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Exposure to sublethal concentrations of tributyltin reduced survival, growth, and 20-hydroxyecdysone levels in a marine mysid

Author:
Kim, Bo-Mi, Saravanan, Manoharan, Lee, Do-Hee, Kang, Jung-Hoon, Kim, Moonkoo, Jung, Jee-Hyun, Rhee, Jae-Sung
Source:
Marine environmental research 2018 v.140 pp. 96-103
ISSN:
0141-1136
Subject:
Malacostraca, acute toxicity, adults, antifouling agents, aquatic organisms, bioaccumulation, boats, ecdysterone, females, juveniles, mechanism of action, molting, mortality, neonates, paints, sublethal effects, toxicity testing, tributyltin
Abstract:
Tributyltin (TBT) is as an antifouling organotin compound used in boat paints. Although organotin-based antifouling agents have been banned on a global scale, the mode of action of TBT has been studied in numerous aquatic species because of its toxicity, persistence, bioaccumulation potential, and endocrine-disrupting characteristics. In this study, we conducted 96-h acute toxicity tests wherein we exposed juvenile and adult marine mysids to waterborne TBT. Over 4 weeks of exposure, mortality was dose-dependently increased in juveniles and adult mysids. To test sublethal effects of TBT on juvenile development, newborn juvenile mysids were exposed to 1, 5, or 10 ng L−1 TBT for 4 weeks. Subsequently, we measured morphological growth parameters and quantified the hormone ecdysterone (20-hydroxyecdysone: 20E), which controls molting in mysids. The lengths of the whole body, antennal scale, exopod, endopod, and telson were significantly smaller in the 5 and/or 10 ng L−1 TBT-exposed juvenile mysids than in control and DMSO-exposed groups. Levels of 20E were significantly lower at 5 and 10 ng L−1 TBT exposures. Additionally, the number of newly hatched juveniles was significantly lower from females previously exposed to 10 ng L−1 TBT. Our results indicate sublethal concentrations of TBT have inhibitory effects on the survival, growth, and production of juveniles. The lower 20E levels could be strongly associated with TBT-triggered inhibition.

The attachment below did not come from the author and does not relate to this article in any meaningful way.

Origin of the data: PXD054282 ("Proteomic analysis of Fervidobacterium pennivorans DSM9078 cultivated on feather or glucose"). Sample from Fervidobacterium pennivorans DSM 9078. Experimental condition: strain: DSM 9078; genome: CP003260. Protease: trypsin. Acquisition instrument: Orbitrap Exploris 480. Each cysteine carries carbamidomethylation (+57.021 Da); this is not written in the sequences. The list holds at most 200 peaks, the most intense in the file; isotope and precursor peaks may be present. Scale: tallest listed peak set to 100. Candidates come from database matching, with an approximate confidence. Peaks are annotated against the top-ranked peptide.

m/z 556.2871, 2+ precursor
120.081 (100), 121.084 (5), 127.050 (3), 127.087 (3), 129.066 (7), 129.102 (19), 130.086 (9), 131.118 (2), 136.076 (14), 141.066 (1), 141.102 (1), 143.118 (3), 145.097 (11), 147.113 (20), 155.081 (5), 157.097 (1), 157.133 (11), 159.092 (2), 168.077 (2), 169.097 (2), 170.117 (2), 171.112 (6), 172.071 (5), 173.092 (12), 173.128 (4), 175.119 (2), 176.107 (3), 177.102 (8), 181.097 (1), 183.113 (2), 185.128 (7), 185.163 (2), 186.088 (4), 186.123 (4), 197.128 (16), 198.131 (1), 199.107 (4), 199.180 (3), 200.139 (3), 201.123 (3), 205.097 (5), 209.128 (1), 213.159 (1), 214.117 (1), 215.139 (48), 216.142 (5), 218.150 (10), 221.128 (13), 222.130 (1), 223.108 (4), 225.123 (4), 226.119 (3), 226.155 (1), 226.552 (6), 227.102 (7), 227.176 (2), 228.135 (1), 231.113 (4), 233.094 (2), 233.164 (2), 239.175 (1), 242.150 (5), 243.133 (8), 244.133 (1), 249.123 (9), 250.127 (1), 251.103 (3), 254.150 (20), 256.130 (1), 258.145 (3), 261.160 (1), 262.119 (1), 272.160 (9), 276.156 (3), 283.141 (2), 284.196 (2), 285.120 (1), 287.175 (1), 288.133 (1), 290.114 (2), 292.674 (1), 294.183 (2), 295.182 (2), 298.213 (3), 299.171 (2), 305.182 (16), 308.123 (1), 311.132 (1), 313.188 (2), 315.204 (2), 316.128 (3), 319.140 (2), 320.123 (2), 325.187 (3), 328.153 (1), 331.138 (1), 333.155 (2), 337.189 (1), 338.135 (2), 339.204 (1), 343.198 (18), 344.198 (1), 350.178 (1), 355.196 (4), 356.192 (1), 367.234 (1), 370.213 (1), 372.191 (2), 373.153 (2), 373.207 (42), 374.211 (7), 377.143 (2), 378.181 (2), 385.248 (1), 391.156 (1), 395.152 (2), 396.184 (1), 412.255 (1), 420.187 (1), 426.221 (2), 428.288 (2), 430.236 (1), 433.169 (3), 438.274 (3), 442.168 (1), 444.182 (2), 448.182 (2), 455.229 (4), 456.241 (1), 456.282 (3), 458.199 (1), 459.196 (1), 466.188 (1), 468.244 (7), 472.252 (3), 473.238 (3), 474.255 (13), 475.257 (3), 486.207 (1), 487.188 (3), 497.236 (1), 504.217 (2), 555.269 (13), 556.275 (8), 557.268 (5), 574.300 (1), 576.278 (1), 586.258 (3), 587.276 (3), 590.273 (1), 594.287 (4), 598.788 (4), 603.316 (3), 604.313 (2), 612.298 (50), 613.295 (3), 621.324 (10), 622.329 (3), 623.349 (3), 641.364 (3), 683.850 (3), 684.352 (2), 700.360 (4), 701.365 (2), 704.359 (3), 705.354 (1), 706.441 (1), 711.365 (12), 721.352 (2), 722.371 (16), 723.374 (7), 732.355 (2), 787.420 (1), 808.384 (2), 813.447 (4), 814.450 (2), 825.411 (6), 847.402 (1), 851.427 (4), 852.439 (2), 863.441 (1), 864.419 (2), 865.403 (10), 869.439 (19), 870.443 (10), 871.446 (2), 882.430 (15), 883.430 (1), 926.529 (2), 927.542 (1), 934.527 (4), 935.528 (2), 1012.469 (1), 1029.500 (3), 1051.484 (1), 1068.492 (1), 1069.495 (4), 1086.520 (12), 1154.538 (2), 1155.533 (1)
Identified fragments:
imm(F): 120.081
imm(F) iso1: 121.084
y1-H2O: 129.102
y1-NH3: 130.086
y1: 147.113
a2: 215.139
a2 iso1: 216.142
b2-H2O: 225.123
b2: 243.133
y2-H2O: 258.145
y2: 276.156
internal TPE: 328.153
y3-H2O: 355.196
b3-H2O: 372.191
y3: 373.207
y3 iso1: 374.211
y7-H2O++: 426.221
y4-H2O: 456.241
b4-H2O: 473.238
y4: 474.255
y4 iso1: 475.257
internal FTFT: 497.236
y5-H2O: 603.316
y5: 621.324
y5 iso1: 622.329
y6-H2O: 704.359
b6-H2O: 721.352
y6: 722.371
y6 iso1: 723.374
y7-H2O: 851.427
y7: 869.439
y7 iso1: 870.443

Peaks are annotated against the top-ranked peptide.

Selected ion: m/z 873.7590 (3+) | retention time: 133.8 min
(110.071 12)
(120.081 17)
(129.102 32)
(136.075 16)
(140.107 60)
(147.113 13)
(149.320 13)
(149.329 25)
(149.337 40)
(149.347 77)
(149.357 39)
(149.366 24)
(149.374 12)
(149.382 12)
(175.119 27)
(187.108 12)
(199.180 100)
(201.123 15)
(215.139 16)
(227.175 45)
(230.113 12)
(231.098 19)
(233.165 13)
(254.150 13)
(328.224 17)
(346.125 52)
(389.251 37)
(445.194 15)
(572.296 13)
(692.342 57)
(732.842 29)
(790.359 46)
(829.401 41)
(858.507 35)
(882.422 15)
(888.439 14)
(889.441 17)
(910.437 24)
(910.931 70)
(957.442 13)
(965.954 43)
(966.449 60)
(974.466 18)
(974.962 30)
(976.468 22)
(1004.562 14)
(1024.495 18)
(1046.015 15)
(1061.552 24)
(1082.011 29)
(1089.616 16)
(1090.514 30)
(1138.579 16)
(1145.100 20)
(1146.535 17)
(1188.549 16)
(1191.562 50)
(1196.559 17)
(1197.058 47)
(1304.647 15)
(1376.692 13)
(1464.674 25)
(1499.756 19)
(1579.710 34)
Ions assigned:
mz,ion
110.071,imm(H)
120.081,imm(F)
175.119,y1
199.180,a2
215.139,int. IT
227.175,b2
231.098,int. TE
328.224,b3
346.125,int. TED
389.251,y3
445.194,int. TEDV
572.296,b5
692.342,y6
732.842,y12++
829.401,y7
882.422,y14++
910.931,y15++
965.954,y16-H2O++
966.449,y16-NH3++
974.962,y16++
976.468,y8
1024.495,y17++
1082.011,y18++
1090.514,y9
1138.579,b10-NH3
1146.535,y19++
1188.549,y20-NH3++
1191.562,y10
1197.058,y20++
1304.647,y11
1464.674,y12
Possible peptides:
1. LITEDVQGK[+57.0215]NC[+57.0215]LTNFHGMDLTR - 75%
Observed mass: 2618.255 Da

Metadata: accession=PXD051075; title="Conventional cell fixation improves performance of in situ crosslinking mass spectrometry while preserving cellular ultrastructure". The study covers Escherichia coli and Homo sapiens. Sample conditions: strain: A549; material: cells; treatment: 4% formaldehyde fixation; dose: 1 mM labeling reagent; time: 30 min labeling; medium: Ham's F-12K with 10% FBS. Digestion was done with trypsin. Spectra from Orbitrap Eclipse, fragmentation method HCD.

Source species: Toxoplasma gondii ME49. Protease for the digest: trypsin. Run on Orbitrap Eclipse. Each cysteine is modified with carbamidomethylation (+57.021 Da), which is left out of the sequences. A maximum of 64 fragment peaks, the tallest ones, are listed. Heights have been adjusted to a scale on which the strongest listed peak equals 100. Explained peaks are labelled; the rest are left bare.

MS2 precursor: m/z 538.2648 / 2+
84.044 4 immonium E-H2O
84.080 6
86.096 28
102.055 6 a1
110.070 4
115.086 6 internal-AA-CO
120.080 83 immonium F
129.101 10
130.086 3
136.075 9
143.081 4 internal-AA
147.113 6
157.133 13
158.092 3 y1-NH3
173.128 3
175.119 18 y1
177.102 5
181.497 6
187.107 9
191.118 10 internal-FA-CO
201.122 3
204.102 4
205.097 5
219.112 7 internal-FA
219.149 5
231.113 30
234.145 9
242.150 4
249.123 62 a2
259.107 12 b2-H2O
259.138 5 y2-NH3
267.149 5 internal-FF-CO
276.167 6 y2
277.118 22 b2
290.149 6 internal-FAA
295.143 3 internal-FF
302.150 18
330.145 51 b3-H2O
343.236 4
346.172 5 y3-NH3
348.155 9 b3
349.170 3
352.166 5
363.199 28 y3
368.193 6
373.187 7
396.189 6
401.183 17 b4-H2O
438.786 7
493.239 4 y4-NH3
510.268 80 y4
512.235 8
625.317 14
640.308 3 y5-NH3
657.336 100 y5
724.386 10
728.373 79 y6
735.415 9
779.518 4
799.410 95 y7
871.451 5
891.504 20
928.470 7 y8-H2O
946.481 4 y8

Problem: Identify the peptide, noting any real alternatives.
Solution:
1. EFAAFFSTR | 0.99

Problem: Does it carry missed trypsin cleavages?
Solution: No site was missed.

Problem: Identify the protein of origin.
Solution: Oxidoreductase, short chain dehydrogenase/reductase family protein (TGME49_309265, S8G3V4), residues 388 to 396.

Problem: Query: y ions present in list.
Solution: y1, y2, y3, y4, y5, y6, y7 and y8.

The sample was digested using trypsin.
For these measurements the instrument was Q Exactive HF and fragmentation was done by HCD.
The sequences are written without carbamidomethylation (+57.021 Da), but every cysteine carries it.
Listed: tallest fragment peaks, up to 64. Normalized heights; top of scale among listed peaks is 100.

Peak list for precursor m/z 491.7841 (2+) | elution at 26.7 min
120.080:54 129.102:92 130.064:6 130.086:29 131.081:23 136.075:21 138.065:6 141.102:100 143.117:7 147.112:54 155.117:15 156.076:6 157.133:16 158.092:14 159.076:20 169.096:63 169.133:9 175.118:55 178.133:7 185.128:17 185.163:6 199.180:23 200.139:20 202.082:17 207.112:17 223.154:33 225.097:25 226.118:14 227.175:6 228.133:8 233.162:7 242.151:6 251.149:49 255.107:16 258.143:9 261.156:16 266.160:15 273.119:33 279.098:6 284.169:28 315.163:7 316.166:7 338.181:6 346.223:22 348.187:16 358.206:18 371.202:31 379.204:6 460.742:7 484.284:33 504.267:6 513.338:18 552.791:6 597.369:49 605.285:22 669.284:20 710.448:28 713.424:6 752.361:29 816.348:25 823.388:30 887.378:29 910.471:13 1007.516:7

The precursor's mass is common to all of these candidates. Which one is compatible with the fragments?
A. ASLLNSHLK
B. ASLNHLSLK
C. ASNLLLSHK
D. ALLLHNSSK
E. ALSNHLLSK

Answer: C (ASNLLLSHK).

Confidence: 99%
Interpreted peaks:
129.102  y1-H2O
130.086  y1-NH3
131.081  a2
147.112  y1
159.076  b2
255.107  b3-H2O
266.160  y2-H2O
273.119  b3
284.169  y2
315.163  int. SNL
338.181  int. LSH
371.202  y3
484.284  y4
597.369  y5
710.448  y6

Agid:
6137477